I’m from Michigan originally. We had a garden and access to low priced markets in the summer and early fall. I froze and canned. Bought things to store for the winter. I could eat what I had when money was tight.
I have lived in Texas with my daughter for seven years now. My gardens have started out hopeful but I am not a good gardener when the heat comes. This year I am not going to waste money on it. The markets here are more expensive than the store. So we are shopping sales and eating what is in season. I make a pot of soup for my lunch for most of the week. Less treats. Popcorn for my snack. I’m stuck with a lot of food allergies and sensitivities. It’s not easy to to cheap and healthy but I try


We no longer buy organic products and we shop the grocery store sales and use their coupons and rewards programs. We shop certain stores for their lower priced/high food value items. We buy produce at the grocery store, not at the farm stand. We got a bread machine and make our own sandwich bread. The freezer is packed with meats we bought on special. We have our blueberry bush for summer, cover with netting to keep the birds from eating our yield. I still work as a sub, but it’s not regular, nor is my home business a reliable source of income especially with inflation. Thinking of getting another job, but I’m one of three siblings who look after our mom, who lives in FL and we live in VT. So I travel to her about 8 trips/year, and I need the flexibility. We work hard to eat well despite the price increases. We never go out to eat dinner, seldom go out for lunch, occasionally go out for breakfast because it’s less costly and we like it. Fixed medical costs are rising. I’m not on Medicare yet, but my husband is. I have a sunny outlook but also am realistic. These are the toughest times I recall, ever since 2009 when the economy tanked. Hoping 2023 brings some positive change.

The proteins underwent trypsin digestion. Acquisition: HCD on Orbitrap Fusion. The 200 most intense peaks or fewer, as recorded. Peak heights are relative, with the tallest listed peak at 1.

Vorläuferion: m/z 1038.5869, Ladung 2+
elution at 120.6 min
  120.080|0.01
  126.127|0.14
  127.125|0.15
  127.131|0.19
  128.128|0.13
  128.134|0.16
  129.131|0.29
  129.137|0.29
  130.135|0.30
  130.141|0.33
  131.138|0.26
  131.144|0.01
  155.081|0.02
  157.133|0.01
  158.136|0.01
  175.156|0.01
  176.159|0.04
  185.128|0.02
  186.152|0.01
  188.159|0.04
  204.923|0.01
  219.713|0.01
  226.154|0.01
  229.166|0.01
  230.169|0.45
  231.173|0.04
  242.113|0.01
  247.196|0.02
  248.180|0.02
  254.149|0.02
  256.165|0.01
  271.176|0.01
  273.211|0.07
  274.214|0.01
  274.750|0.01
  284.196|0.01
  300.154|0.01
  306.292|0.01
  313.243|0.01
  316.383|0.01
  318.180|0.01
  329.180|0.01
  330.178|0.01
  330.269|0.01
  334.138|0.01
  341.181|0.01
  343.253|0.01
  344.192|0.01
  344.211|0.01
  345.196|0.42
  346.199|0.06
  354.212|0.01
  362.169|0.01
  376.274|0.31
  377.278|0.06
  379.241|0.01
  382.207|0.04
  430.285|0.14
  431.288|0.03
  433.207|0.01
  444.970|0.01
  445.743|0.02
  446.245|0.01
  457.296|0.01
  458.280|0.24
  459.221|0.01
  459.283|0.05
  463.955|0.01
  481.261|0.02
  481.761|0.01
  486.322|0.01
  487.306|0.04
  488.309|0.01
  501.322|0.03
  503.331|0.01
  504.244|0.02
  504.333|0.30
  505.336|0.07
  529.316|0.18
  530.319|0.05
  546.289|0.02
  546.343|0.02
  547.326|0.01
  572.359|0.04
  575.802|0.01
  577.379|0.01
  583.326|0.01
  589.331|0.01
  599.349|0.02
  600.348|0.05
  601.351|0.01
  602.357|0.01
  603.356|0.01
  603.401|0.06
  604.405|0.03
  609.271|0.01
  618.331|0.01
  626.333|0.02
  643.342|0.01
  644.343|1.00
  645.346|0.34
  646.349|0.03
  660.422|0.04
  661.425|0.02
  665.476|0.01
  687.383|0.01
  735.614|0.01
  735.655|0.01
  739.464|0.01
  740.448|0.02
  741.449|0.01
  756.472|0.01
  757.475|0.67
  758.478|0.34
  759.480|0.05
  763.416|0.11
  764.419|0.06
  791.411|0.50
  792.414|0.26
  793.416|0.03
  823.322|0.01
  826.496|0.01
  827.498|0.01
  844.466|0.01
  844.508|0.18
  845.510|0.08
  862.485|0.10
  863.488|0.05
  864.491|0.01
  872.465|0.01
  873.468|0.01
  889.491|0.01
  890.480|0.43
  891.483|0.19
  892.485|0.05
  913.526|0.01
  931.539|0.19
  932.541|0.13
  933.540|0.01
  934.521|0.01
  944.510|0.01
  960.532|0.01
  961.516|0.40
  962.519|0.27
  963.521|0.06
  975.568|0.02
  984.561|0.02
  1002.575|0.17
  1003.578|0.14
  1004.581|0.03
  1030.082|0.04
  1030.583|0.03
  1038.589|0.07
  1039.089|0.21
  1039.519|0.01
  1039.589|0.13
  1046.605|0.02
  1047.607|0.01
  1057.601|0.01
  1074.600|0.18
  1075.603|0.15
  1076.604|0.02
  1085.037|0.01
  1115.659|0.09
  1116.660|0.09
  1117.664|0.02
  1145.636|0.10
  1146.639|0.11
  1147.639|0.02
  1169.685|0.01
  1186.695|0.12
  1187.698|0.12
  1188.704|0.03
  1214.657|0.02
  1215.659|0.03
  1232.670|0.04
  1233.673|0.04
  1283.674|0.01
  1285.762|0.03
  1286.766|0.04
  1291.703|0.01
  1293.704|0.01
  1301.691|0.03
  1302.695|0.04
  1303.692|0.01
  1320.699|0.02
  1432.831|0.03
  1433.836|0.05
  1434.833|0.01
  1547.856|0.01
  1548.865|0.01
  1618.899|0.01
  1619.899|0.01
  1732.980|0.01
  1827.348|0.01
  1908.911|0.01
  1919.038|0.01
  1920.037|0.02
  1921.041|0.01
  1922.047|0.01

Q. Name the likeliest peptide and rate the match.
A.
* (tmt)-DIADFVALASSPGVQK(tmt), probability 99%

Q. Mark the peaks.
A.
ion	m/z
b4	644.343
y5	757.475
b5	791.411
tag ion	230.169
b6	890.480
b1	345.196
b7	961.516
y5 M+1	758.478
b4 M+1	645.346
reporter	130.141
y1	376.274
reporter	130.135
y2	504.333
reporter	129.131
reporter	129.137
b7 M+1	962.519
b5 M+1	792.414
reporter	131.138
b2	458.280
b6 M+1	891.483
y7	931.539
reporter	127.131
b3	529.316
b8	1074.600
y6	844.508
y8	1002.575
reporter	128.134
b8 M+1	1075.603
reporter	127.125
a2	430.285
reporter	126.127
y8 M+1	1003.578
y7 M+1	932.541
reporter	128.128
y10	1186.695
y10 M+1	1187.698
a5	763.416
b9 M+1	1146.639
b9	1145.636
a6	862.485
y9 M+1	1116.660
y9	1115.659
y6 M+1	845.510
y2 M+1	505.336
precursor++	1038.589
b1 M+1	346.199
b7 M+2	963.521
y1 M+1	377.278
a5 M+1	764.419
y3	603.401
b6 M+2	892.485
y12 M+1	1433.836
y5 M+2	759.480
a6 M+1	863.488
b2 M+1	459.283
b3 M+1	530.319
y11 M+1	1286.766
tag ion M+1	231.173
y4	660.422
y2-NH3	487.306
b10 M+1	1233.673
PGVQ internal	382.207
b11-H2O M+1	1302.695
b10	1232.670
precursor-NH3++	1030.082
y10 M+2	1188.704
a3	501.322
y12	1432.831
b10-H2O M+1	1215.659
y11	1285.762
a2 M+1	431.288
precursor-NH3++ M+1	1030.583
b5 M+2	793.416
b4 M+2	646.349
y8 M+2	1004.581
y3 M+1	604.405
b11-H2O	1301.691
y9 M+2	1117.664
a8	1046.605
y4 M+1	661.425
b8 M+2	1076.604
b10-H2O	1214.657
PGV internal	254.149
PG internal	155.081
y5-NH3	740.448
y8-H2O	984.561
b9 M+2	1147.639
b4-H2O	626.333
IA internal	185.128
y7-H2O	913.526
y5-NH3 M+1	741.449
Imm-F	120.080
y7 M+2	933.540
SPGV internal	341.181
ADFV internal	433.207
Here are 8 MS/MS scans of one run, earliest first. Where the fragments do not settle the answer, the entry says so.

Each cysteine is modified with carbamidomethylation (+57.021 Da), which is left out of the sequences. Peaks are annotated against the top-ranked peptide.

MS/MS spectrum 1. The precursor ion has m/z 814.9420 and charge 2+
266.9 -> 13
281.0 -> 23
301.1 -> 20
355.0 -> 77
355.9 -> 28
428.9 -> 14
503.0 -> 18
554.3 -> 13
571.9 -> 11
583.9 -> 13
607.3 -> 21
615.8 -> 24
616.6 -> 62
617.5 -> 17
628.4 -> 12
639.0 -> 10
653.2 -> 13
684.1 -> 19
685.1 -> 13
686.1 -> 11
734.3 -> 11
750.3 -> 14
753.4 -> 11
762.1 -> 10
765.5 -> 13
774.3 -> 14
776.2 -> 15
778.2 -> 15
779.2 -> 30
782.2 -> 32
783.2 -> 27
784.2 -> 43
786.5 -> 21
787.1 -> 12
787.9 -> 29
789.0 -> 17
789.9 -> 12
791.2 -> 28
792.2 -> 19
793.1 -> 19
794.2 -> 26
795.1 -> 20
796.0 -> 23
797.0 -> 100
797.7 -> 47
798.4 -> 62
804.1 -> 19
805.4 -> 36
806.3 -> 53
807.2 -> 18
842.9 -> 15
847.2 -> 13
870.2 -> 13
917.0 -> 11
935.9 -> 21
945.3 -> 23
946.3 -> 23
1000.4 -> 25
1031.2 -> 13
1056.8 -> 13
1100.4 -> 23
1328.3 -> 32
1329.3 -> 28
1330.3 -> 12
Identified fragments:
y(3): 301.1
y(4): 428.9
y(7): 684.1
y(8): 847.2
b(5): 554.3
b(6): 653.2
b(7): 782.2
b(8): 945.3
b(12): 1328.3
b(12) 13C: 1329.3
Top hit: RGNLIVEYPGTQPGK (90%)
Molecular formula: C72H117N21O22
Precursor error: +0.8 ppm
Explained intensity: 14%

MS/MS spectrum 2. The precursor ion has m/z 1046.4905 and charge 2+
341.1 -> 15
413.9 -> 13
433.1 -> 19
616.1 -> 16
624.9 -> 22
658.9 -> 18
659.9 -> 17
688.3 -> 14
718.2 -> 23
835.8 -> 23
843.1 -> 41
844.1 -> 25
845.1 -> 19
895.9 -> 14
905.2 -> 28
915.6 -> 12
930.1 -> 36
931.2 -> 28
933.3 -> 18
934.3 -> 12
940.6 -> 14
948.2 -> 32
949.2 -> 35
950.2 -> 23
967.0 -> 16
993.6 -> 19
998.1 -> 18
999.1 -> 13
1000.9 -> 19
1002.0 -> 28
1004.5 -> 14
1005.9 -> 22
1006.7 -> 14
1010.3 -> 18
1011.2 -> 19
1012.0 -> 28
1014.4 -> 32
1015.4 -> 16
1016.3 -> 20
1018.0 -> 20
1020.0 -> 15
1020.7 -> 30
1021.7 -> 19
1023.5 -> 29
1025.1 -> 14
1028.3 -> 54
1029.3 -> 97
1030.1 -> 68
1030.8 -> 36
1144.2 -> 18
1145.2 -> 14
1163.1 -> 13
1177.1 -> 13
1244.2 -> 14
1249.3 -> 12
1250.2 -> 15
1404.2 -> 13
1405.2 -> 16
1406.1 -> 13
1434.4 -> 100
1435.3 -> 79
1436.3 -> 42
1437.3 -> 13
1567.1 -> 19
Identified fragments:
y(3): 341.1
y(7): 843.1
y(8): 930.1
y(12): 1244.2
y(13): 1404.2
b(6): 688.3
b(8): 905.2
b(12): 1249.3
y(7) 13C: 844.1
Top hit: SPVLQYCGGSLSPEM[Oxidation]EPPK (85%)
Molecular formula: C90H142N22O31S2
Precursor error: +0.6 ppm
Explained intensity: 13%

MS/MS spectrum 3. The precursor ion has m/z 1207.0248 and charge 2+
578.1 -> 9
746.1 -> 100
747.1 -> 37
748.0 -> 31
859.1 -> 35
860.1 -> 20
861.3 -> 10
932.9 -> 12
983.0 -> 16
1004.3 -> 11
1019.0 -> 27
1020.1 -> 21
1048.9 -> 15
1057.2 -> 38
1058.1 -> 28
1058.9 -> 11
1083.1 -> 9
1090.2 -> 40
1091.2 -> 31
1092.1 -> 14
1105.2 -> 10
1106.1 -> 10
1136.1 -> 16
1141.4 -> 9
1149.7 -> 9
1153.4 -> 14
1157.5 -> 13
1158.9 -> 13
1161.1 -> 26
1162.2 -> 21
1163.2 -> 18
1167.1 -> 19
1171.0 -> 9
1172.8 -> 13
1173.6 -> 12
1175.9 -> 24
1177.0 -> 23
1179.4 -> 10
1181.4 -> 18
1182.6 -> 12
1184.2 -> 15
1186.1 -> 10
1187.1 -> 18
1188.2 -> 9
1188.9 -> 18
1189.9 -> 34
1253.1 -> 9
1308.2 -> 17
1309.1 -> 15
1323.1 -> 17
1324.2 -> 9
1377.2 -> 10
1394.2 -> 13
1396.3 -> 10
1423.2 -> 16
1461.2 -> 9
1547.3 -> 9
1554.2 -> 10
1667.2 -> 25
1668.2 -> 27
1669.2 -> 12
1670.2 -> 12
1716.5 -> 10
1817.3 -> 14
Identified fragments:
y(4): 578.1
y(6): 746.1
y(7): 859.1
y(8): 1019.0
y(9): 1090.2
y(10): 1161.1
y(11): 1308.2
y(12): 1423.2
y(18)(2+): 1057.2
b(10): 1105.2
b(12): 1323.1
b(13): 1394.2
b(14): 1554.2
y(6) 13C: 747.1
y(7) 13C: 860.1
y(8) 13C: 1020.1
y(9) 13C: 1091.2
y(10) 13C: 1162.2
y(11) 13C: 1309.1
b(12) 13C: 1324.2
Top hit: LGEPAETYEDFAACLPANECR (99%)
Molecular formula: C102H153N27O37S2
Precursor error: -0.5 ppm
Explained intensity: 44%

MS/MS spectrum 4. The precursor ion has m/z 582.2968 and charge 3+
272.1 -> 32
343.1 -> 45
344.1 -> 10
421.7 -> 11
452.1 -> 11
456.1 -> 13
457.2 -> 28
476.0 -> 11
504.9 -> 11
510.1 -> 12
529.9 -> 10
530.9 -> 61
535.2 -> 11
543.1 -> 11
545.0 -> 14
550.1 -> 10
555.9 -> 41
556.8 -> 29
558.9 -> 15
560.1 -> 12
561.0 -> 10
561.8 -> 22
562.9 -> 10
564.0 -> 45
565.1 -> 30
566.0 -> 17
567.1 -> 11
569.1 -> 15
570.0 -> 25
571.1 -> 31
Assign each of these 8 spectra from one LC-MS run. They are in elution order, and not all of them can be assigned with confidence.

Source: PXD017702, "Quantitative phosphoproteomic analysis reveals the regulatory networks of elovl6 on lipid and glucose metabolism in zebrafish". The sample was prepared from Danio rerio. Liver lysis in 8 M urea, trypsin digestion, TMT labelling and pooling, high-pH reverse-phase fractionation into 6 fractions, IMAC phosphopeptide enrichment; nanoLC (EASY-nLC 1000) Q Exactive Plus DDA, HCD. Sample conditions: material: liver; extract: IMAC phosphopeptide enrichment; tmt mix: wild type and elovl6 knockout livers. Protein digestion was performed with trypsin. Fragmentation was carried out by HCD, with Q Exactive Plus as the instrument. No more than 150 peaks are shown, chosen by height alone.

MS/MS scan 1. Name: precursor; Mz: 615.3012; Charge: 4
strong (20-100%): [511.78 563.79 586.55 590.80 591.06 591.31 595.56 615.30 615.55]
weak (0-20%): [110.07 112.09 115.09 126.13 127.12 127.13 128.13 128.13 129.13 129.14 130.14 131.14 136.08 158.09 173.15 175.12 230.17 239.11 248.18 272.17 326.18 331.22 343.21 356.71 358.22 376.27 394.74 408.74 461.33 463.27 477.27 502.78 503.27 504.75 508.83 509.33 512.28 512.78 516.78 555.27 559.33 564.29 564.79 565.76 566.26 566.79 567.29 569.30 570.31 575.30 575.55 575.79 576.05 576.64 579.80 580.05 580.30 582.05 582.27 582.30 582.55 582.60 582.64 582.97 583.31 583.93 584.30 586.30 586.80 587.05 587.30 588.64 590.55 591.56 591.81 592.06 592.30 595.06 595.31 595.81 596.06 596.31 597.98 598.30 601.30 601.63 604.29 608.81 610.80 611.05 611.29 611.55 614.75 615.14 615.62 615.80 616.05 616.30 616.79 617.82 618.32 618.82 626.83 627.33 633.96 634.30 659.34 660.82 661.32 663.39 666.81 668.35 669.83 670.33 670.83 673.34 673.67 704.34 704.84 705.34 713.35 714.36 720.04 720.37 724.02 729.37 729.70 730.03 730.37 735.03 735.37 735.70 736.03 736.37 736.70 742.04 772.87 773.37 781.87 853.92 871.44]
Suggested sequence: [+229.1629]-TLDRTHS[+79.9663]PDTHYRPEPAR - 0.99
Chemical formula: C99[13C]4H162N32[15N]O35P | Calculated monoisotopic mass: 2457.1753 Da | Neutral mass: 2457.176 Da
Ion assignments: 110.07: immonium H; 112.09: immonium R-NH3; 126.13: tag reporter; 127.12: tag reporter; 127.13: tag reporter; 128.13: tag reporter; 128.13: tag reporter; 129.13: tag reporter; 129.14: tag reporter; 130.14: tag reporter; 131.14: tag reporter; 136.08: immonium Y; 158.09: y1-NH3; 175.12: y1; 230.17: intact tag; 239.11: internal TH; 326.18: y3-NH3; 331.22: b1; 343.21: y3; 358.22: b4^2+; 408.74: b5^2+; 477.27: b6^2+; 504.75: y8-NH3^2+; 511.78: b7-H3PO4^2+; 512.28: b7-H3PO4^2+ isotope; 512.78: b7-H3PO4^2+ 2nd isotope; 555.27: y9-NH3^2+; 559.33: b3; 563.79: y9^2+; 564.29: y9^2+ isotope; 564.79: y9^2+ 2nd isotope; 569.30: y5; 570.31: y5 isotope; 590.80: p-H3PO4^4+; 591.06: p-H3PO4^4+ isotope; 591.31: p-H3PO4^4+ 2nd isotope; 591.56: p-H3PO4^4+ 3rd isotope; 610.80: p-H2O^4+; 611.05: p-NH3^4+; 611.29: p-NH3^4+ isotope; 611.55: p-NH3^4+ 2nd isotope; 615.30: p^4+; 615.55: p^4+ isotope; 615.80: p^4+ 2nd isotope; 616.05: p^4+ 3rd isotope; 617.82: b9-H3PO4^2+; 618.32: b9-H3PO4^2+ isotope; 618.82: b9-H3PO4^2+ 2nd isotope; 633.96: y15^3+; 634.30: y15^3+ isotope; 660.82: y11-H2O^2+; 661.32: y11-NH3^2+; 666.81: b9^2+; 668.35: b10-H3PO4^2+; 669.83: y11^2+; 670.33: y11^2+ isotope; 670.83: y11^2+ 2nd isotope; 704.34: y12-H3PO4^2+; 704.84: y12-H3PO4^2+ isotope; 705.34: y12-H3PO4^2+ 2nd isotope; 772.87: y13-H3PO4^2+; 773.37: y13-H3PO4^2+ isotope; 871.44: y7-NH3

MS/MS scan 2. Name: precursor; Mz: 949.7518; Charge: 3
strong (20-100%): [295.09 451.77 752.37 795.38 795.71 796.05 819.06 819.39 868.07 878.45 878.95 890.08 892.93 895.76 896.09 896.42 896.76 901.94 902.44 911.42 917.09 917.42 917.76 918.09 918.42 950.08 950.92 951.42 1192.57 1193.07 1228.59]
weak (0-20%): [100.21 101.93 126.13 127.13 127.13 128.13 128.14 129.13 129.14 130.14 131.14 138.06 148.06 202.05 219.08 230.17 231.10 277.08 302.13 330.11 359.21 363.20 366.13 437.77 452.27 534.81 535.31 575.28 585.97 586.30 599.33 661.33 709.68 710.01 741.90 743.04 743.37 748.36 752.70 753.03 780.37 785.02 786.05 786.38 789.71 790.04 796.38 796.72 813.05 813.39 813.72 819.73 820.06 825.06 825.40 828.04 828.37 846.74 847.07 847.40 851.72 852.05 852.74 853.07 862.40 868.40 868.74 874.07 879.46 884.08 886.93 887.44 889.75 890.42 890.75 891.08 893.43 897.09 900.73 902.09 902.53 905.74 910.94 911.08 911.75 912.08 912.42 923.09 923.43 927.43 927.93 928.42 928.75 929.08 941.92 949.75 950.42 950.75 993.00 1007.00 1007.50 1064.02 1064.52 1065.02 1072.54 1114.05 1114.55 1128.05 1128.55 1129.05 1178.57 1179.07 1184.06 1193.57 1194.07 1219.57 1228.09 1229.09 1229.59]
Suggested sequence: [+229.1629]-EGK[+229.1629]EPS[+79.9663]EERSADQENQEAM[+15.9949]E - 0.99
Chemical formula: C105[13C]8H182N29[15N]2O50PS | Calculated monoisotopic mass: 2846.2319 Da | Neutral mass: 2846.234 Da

I know what you mean about going out. It’s just not a reasonable thing for me to do.

The Author

Joy Stephenson-Laws is the founder of Proactive Health Labs (http://www.phlabs.org), a national non-profit health information company that provides education and tools needed to achieve optimal health. Her most recent book is Minerals - The Forgotten Nutrient: Your Secret Weapon for Getting and Staying Healthy, available through Amazon, iTunes and bookstores.